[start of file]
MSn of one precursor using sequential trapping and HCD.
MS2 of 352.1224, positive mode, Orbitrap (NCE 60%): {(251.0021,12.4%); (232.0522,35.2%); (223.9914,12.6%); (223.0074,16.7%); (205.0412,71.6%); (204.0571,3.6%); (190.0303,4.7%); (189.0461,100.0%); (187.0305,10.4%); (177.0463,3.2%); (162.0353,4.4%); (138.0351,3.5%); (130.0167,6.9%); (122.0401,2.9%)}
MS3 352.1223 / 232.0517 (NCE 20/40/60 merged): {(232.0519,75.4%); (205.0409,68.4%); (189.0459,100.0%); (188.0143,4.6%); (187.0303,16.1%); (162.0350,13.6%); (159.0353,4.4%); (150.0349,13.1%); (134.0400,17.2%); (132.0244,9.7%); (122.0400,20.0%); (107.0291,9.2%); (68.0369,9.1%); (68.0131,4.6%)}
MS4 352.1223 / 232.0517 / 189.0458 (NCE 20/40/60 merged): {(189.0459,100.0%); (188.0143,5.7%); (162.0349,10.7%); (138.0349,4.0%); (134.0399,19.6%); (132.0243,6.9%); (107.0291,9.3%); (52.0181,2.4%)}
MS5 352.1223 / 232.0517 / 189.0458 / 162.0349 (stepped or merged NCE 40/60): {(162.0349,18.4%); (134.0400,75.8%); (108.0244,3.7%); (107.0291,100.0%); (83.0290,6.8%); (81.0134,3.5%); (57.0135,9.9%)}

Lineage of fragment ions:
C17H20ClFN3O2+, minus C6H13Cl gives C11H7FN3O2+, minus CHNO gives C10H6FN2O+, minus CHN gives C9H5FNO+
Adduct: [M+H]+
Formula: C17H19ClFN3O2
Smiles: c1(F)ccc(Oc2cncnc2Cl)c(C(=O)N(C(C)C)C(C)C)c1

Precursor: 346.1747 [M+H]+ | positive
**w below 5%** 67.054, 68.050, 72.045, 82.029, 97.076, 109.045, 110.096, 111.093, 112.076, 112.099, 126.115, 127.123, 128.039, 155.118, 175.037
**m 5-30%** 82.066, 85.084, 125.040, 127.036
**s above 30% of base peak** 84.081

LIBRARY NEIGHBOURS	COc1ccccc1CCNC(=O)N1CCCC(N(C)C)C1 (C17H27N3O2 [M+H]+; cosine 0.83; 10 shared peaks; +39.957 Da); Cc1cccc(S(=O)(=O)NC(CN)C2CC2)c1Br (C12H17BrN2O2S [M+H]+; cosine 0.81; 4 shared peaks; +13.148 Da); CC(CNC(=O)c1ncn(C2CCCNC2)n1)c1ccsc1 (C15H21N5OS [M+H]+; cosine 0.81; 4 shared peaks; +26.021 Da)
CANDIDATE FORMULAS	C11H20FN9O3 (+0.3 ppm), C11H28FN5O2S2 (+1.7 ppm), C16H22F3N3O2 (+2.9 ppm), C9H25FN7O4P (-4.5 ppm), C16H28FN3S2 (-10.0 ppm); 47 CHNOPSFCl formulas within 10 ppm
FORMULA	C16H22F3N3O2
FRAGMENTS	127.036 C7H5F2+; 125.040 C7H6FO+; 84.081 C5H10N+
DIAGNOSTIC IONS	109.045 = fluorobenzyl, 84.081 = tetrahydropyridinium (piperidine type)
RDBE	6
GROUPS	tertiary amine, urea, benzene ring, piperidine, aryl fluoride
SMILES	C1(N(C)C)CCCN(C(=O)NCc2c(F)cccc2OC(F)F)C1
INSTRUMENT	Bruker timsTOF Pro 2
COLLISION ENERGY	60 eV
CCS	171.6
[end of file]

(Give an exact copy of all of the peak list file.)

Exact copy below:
MSn of one precursor using sequential trapping and HCD.
MS2 of 352.1224, positive mode, Orbitrap (NCE 60%): {(251.0021,12.4%); (232.0522,35.2%); (223.9914,12.6%); (223.0074,16.7%); (205.0412,71.6%); (204.0571,3.6%); (190.0303,4.7%); (189.0461,100.0%); (187.0305,10.4%); (177.0463,3.2%); (162.0353,4.4%); (138.0351,3.5%); (130.0167,6.9%); (122.0401,2.9%)}
MS3 352.1223 / 232.0517 (NCE 20/40/60 merged): {(232.0519,75.4%); (205.0409,68.4%); (189.0459,100.0%); (188.0143,4.6%); (187.0303,16.1%); (162.0350,13.6%); (159.0353,4.4%); (150.0349,13.1%); (134.0400,17.2%); (132.0244,9.7%); (122.0400,20.0%); (107.0291,9.2%); (68.0369,9.1%); (68.0131,4.6%)}
MS4 352.1223 / 232.0517 / 189.0458 (NCE 20/40/60 merged): {(189.0459,100.0%); (188.0143,5.7%); (162.0349,10.7%); (138.0349,4.0%); (134.0399,19.6%); (132.0243,6.9%); (107.0291,9.3%); (52.0181,2.4%)}
MS5 352.1223 / 232.0517 / 189.0458 / 162.0349 (stepped or merged NCE 40/60): {(162.0349,18.4%); (134.0400,75.8%); (108.0244,3.7%); (107.0291,100.0%); (83.0290,6.8%); (81.0134,3.5%); (57.0135,9.9%)}

Lineage of fragment ions:
C17H20ClFN3O2+, minus C6H13Cl gives C11H7FN3O2+, minus CHNO gives C10H6FN2O+, minus CHN gives C9H5FNO+
Adduct: [M+H]+
Formula: C17H19ClFN3O2
Smiles: c1(F)ccc(Oc2cncnc2Cl)c(C(=O)N(C(C)C)C(C)C)c1

Precursor: 346.1747 [M+H]+ | positive
**w below 5%** 67.054, 68.050, 72.045, 82.029, 97.076, 109.045, 110.096, 111.093, 112.076, 112.099, 126.115, 127.123, 128.039, 155.118, 175.037
**m 5-30%** 82.066, 85.084, 125.040, 127.036
**s above 30% of base peak** 84.081

LIBRARY NEIGHBOURS	COc1ccccc1CCNC(=O)N1CCCC(N(C)C)C1 (C17H27N3O2 [M+H]+; cosine 0.83; 10 shared peaks; +39.957 Da); Cc1cccc(S(=O)(=O)NC(CN)C2CC2)c1Br (C12H17BrN2O2S [M+H]+; cosine 0.81; 4 shared peaks; +13.148 Da); CC(CNC(=O)c1ncn(C2CCCNC2)n1)c1ccsc1 (C15H21N5OS [M+H]+; cosine 0.81; 4 shared peaks; +26.021 Da)
CANDIDATE FORMULAS	C11H20FN9O3 (+0.3 ppm), C11H28FN5O2S2 (+1.7 ppm), C16H22F3N3O2 (+2.9 ppm), C9H25FN7O4P (-4.5 ppm), C16H28FN3S2 (-10.0 ppm); 47 CHNOPSFCl formulas within 10 ppm
FORMULA	C16H22F3N3O2
FRAGMENTS	127.036 C7H5F2+; 125.040 C7H6FO+; 84.081 C5H10N+
DIAGNOSTIC IONS	109.045 = fluorobenzyl, 84.081 = tetrahydropyridinium (piperidine type)
RDBE	6
GROUPS	tertiary amine, urea, benzene ring, piperidine, aryl fluoride
SMILES	C1(N(C)C)CCCN(C(=O)NCc2c(F)cccc2OC(F)F)C1
INSTRUMENT	Bruker timsTOF Pro 2
COLLISION ENERGY	60 eV
CCS	171.6